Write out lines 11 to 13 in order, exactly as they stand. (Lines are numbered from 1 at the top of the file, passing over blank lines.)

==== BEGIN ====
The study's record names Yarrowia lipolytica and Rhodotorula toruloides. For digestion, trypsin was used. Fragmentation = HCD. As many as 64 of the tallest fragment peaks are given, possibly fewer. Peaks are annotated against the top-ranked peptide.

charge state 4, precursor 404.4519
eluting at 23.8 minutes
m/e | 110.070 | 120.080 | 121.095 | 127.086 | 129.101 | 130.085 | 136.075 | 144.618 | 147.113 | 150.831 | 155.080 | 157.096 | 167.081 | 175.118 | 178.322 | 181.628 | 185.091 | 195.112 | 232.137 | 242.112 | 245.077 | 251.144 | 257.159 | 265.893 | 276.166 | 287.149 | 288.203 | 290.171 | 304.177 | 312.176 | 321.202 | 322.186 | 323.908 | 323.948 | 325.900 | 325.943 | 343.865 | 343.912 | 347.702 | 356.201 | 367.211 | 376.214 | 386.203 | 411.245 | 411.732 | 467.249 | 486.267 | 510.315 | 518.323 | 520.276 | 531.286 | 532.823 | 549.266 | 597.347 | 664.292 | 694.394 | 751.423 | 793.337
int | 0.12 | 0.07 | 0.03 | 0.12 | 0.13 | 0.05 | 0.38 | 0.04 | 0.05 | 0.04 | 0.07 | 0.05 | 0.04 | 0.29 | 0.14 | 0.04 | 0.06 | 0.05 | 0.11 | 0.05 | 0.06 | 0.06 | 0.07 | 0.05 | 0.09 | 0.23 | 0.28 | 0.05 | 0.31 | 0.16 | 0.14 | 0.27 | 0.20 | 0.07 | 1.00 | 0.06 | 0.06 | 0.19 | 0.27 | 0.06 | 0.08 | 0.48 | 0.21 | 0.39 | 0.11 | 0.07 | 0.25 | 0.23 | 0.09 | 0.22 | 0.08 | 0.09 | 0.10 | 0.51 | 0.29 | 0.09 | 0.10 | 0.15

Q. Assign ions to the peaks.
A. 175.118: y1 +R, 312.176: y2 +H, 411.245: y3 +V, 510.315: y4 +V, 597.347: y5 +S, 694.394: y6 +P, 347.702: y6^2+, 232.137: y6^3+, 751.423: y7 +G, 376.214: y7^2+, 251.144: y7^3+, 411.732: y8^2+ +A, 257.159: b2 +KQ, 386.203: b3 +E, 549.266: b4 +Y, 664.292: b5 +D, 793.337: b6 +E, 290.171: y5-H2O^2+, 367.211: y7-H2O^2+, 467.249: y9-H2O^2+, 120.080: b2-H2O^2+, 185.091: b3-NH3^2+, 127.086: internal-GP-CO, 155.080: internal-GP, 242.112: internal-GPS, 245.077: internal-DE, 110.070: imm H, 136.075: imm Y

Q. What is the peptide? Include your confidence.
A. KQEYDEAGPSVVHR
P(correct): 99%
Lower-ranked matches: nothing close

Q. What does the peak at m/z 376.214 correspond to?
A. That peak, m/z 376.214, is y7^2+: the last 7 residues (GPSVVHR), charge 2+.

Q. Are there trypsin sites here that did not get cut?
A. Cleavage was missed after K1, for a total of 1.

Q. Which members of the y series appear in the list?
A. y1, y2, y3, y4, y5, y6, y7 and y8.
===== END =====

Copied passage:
Lower-ranked matches: nothing close

Q. What does the peak at m/z 376.214 correspond to?
A. That peak, m/z 376.214, is y7^2+: the last 7 residues (GPSVVHR), charge 2+.